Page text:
Posted by Ron F in unemployment, Spending, Risk, recovery, recession, Obama, jobs, joblessness, global economy, Germany, economy, demand, consumer spending, climate change, clean energy, Careers/Management, carbon emissions, Capital, cap and trade, Barry Ritholtz, alternative energy
At long last, one writer has seriously addressed the potential problems with more stimulus spending. (I sent Paul Krugman a question about this more than a week ago, via a comment on his blog, but from what I can see he has yet to address it. And Dean Baker too easily dismisses the issue, in my opinion.)
The problem is not the federal budget deficit, not at least in the short term, but the potential political fallout from bad decision making. That way, says Steve Randy Waldman, indeed lay a possible US currency crisis. And this is ultimately where Friedrich Hayek and his associates were coming from in blaming Weimar for the disasters that followed.
But as Waldman says, that's not an argument for austerity. Quite the contrary, it's an argument for stimulus that makes sense. And that makes sense to me, as I can't help but think Keynes was not really joking when he said the government could bury cash in the ground for the unemployed to dig up and that would be just as effective as more productive types of capital investments. The issue, according to Keynes, was aggregate demand, pure and simple, end of story.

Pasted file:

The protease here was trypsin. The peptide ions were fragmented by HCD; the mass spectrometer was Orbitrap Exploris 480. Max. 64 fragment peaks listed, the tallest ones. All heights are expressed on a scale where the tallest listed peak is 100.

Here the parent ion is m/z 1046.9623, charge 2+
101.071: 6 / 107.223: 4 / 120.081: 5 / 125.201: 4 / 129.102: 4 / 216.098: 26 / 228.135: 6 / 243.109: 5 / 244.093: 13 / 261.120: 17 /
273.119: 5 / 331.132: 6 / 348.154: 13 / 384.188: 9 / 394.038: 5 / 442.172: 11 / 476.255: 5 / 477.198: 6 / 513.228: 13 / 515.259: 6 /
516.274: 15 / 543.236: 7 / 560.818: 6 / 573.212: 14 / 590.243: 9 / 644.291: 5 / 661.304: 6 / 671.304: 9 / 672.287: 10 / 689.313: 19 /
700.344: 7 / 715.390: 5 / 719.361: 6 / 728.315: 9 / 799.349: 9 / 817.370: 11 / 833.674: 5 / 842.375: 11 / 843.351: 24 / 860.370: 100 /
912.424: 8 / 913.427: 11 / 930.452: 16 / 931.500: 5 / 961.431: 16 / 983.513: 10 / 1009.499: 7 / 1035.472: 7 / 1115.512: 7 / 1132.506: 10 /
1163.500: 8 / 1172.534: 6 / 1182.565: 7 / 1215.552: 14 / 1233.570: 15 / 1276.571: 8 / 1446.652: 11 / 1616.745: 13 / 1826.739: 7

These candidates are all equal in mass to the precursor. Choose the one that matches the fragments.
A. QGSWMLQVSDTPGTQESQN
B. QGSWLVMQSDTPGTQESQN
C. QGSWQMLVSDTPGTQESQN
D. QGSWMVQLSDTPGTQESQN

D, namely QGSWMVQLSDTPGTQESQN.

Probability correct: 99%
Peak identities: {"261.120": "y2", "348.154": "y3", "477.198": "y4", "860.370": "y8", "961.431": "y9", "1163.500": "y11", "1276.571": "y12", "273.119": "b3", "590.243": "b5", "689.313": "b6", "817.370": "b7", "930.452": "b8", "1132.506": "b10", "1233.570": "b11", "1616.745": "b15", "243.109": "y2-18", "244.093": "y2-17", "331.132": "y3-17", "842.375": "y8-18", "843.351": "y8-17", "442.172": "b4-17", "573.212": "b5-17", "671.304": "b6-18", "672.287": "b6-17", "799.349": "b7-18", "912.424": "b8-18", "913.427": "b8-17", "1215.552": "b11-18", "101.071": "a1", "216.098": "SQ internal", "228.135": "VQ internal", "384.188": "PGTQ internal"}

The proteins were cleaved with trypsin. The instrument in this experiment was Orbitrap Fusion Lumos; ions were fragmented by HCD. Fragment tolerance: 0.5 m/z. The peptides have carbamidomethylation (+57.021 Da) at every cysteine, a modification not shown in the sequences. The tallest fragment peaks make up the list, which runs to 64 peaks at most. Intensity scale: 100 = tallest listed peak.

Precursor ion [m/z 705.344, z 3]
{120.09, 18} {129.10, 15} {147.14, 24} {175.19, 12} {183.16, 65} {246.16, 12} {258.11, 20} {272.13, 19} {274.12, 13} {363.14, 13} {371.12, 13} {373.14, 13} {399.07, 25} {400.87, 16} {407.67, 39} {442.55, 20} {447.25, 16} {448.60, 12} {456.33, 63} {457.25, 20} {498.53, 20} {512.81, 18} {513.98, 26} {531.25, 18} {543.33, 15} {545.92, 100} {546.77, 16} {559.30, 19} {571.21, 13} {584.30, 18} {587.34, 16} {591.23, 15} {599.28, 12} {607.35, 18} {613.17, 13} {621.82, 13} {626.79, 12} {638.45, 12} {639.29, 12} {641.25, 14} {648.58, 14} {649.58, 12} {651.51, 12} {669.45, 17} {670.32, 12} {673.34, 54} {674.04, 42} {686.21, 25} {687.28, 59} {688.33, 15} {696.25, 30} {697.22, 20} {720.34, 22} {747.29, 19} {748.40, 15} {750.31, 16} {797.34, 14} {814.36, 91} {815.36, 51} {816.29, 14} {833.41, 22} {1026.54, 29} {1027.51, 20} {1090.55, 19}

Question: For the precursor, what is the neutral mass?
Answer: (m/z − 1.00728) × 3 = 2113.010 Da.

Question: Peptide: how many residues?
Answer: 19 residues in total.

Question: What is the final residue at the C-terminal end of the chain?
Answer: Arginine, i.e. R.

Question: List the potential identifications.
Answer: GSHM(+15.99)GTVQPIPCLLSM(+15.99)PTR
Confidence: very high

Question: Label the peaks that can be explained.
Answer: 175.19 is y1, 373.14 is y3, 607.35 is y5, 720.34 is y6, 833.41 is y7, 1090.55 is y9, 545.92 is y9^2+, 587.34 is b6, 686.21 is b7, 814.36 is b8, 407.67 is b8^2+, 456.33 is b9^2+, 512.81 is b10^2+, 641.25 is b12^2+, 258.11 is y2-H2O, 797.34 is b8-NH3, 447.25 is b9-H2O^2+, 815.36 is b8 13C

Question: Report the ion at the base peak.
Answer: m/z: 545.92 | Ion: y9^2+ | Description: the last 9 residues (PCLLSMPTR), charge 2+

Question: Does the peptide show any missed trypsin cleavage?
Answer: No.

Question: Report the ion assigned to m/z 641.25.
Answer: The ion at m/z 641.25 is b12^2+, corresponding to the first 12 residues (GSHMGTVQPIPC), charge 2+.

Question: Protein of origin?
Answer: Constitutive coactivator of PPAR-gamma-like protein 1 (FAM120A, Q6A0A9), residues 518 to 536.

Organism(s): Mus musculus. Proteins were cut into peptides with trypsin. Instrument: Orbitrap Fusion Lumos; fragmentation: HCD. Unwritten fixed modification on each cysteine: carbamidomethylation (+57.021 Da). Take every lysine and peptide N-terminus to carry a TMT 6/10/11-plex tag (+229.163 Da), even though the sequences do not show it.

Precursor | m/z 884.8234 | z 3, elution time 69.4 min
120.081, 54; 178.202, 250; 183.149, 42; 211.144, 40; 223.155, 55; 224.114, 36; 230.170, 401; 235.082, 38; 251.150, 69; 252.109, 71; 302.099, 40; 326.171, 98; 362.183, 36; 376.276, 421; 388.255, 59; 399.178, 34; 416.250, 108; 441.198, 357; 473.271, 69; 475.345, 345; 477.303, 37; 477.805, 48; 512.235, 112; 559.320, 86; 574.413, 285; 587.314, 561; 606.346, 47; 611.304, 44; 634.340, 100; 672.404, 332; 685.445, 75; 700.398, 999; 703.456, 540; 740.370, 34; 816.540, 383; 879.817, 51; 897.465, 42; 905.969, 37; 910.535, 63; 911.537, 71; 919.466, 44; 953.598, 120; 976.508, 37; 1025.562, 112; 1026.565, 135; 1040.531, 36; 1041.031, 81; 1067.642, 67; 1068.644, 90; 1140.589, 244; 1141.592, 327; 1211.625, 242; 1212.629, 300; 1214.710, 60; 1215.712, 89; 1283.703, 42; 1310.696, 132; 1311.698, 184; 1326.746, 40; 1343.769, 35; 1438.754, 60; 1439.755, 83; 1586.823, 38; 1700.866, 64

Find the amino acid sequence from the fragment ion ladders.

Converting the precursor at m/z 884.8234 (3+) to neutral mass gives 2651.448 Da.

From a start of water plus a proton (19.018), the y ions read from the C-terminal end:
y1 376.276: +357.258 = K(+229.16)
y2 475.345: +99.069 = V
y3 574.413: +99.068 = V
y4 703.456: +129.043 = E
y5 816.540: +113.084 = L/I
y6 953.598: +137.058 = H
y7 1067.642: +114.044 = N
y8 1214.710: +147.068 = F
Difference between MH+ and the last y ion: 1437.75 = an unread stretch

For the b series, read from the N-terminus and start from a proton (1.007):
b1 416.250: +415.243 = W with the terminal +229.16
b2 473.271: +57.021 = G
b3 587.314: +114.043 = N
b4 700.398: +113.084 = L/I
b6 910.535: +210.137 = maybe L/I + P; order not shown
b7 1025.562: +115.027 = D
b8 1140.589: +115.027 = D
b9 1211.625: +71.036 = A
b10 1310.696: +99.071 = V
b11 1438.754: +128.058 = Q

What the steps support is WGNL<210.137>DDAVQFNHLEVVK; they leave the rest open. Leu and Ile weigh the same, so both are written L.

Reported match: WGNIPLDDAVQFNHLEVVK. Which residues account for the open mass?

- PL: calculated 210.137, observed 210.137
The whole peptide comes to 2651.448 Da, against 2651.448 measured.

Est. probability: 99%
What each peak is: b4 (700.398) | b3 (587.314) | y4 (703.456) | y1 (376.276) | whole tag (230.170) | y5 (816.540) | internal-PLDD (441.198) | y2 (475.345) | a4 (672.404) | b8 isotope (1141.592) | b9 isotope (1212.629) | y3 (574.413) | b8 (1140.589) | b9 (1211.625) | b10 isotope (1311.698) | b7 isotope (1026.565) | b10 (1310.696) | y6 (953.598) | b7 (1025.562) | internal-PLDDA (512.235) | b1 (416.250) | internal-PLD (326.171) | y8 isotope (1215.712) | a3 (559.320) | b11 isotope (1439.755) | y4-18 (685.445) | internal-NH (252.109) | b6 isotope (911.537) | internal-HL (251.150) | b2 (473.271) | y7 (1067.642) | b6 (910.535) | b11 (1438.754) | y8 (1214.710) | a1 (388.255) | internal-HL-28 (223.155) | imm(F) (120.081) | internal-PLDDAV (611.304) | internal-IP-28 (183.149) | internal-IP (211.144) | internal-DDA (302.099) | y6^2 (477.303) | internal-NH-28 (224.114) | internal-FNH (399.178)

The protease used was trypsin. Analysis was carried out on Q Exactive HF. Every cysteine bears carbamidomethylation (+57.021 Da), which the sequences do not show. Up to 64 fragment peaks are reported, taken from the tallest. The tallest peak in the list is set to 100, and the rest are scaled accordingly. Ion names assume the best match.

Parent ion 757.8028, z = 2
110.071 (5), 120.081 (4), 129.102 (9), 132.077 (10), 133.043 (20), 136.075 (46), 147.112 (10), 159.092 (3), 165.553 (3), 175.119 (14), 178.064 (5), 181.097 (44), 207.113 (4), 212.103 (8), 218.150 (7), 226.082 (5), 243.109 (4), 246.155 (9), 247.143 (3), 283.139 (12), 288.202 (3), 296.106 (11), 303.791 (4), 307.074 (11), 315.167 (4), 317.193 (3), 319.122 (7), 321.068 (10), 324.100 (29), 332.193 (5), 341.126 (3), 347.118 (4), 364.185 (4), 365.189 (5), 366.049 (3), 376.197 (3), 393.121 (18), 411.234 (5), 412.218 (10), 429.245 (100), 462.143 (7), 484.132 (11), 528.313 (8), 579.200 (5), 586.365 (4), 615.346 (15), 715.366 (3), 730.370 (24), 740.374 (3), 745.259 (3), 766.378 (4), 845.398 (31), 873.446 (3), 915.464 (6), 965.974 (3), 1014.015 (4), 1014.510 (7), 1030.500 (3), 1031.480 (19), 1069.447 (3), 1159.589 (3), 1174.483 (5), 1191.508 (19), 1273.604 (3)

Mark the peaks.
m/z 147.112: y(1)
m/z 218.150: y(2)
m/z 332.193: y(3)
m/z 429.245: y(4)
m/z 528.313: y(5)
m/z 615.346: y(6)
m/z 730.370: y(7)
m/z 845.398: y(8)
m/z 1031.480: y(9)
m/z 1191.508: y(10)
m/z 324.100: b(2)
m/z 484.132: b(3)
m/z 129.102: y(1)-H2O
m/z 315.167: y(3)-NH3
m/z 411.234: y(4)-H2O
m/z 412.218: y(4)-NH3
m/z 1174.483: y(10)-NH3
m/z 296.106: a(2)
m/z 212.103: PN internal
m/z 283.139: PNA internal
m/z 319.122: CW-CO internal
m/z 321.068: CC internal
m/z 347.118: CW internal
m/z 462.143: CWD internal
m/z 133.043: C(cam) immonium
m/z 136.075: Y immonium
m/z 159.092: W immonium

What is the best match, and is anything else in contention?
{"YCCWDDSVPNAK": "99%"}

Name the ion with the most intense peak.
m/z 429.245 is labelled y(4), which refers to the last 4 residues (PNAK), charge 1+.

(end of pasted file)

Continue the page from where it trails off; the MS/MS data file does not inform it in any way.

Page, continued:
Alas, not entirely, says Waldman. He insists that Keynes, like followers who subscribe to Modern Monetary Theory, ignores the "second-order" political effects of poor capital allocation that manifest themselves as alienation from the institutions on which the nation depends. It's too easy to dismiss such alienation as crack-pot Tea Partyism.
Still, Waldman is a bit vague as to what kinds of government-directed capital investments would make sense, since that's not the point of his post.
So today Barry Ritholtz steps into the breach with a speech he wishes some US president would make.
Hint: Think, as many critics of President Obama's recent speech have done, of the Gulf oil disaster and what is suggests about US energy policy. But to Ritholtz and Waldman and others not content with traditional Keynesianism, myself included, that's just the start of what needs to be done.
Otherwise, as Tom Englehardt writes, I worry that we will go the way of the Soviet Union, and not just because we mistake military might with true power.
Afghanistan was just the straw that broke the camel's back for the Soviets. The system was rotting from within, ready to implode. Ours looks increasingly fragile as well at the moment. Yet it strikes me as perfectly karmic that we have much the same problem with Kabul that the Russians did.